Along with their traditional robes, Tibetan delegates to the annual meeting of China's ceremonial parliament are sporting unique lapel pins displaying their loyalty to the Beijing leadership at a time of simmering tensions in their Himalayan homeland.

New this year and not seen on any other group of delegates, one of the inch-wide round pins shows a Chinese flag and busts of five Chinese leaders, from revolutionary founding father Mao Zedong to current President Xi Jinping. The other shows a smiling Xi visiting a Tibetan family.

"We want to express our gratitude to the Communist Party leadership and State Council, so it's only natural we wear the pin of the leaders of five generations," Hongwei, one of the 18 delegates from the Tibetan Autonomous Region, told The Associated Press at Saturday's opening session of the National People's Congress.

"There have been so many great changes in Tibet," said Hongwei, who like many Tibetans uses just one name. "If we don't thank the party leadership the State Council, if we don't thank the socialist system, who else should we thank?"

The State Council is China's Cabinet, headed by Premier Li Keqiang.

Images of Communist leaders are common in Tibet, which is under much tighter party control than the rest of China following a history of political volatility, and is generally off-limits to foreign journalists.

The remarks by Hongwei came days after U.S. government-backed Radio Free Asia reported the death of 18-year-old Buddhist monk Kalsang Wangdu after he set himself on fire Monday in the Tibetan area of Ganzi in the western Chinese province of Sichuan, which adjoins Tibet. The area also is known as Kardze in Tibetan. The monk reportedly called for Tibetan independence while he burned.

On Saturday, Yeshe Dawa, governor of Ganzi prefecture, denied the report.

"No, no, this is a false allegation," he said. "There is nothing, we are a peaceful area."

The International Campaign for Tibet says at least 144 Tibetans have self-immolated in China since early 2009 in protest of Beijing's rule. Some cases have been confirmed in China's state media, which depict them as acts of terror instigated by the Dalai Lama, the Tibetans' exiled spiritual leader. Authorities have vowed to punish the self-immolators, their family members and sympathizers.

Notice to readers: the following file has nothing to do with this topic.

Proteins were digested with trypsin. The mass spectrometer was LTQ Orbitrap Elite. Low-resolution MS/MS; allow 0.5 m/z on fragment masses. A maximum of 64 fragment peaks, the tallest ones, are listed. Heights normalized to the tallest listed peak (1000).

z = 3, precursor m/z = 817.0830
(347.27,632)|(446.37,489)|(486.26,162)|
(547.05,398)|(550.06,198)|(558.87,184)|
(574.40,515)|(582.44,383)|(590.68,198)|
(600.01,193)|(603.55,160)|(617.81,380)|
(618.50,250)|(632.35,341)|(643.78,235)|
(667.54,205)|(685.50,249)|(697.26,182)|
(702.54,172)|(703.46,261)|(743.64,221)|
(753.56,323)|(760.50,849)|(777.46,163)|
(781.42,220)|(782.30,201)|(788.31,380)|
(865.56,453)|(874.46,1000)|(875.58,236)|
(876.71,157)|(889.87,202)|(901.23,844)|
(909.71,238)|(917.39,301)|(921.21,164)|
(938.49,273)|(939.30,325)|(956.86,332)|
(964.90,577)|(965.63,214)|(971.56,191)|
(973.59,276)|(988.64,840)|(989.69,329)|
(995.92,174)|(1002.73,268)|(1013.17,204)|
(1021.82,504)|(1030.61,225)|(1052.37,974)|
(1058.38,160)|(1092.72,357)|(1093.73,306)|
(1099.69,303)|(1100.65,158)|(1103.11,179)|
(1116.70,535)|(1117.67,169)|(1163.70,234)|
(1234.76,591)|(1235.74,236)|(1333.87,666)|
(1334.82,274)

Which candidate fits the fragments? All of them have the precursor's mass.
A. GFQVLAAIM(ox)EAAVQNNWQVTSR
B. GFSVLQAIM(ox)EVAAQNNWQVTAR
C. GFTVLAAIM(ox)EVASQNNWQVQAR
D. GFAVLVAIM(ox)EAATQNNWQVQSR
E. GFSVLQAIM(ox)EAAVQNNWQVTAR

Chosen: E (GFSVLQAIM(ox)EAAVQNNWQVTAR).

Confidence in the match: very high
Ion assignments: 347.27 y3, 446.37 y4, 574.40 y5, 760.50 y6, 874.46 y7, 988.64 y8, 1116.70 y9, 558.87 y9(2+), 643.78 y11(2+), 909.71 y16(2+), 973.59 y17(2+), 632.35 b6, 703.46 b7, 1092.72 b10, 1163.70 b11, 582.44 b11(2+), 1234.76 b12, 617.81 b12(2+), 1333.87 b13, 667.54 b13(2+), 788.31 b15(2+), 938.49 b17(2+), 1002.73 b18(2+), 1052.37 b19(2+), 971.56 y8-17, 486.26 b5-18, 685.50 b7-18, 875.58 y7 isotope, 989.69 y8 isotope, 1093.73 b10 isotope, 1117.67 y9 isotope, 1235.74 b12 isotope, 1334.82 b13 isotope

Tensions in Tibet have occasionally flared into violence in the decades since communist troops entered the region in 1950. The Dalai Lama fled the regional capital of Lhasa in the wake of a failed uprising against Chinese rule nine years later. Although the Dalai Lama insists that he seeks only authentic autonomy for the region and Tibetans, Beijing accuses him of being a separatist.

To win over Tibetans, Beijing has poured more than $100 billion into the region to improve living standards and bring modernity. Critics, however, question whether the investments have truly benefited Tibetans or flowed mainly to Beijing and migrants from the majority Han ethnicity.

Violence broke out in Lhasa in 2008, and many Tibetan cities and towns remain under heavy security. Foreign journalists are barred from the region, apart from the rare tightly scripted reporting trip organized to showcase Tibet's development.

In his address to the congress' opening session, Li made no direct mention of Tibet, but said China would "stick to the Chinese way — the right way — of managing ethnic issues."


AP videojournalists Helene Franchineau and Isolda Morillo contributed to this report.